Now you know the mechanism and the cycle that triggers anticipation, and is the reason for mixed or negative feelings after hearing good news. Is it OK to handle news about your health in this manner? Absolutely! There is nothing way to judge a person’s emotions. Every person handles them in their own personal method. A friend of mine told me that remaining neutral about the positive and negative news is good for your health. The absence of major ups and downs allow the body to remain serene and in healing mode. The process and the cycle of handling a health problem is just what it is that is a cycle or process, life… the way you live your life.

Staying present will also help reduce the need for anticipation. That means paying attention to what’s happening now instead of thinking about what’s happened in the past, and making predictions about what is likely to be happening or will happen in the future. They don’t work unless you’re employing positive imagery to work to your subconscious through the use of hypnosis it is extremely effective in helping to relax the body, mind and emotions and keep you present in the now. After all, the NOW is all that you, your family, and friends can really handle and staying focused in the present moment makes things easier.

Workout: In the event that you notice yourself experiencing anxiety that is anticipatory, either from past experiences or predictions about the future, it is possible to tackle it!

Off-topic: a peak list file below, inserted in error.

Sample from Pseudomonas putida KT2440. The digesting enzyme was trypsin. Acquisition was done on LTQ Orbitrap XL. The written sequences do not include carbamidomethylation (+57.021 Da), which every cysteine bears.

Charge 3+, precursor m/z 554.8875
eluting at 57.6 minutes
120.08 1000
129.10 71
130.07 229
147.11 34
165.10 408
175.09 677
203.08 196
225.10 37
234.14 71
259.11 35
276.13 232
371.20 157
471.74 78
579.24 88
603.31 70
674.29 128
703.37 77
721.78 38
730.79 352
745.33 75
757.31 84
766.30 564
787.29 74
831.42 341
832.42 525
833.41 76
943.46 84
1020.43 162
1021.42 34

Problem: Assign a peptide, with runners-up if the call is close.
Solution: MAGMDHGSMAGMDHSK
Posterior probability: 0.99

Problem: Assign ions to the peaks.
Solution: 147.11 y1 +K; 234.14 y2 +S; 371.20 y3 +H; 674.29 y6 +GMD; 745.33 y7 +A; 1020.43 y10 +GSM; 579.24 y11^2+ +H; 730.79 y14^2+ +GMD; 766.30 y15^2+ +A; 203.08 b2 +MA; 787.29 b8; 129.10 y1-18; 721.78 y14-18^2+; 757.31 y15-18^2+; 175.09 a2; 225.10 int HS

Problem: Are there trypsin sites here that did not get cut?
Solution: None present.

Find a comfortable spot and close your eyes. Relax for 3 to 4 minutes. breaths. If your mind is still running or you feel negative emotions, you can simply observe these feelings. There is no “fixing” is necessary. Inhale slowly and let your body begin to relax. The limbs could be a bit heavy, your back will ease of tension, and your neck will release along with your hands and feet. Your heart rate may slow as you ease. Keep observing the body of your mind and the feelings. There is absolutely nothing to do just observe. Take a deep breath and pay attention to your left or right foot. Be aware of your toes, your heal, arch, and ankle. Keep your eyes on your calf and shin, just behind the knee and then in front of your knee towards your thigh and buttocks. Notice your hip. Be sure to breathe in a slow and steady way. Pay attention to your hip to your thigh, into the back’s small, up your spine, and then to the side from your spine. Notice your abdomen and belly. Become aware of your chest and the motion of your chest as you breathe.

Notice your shoulder, drawing your focus down your arm to your hand and observe every finger. Return to your shoulder and become conscious of your throat and neck. Now shift your focus to the opposite area of your face, including your jaw, mouth the eye, forehead, ear and your forehead. Pay attention to the rear of your head, reaching up towards where your hair is at its highest. Then shift your attention to the other side of your body. allow your focus to move through your head and the scalp down to your toes.

It’s that simple. You will have an experience of being present in your body, your mind will calm and you’ll feel relaxed. If you’d like it, you can shift your attention throughout your body 2 or 3 times to increase the intensity of your experience. This will help you relax emotional balance, as well as being presentin the moment, the space from which you can best handle the experience of managing an illness.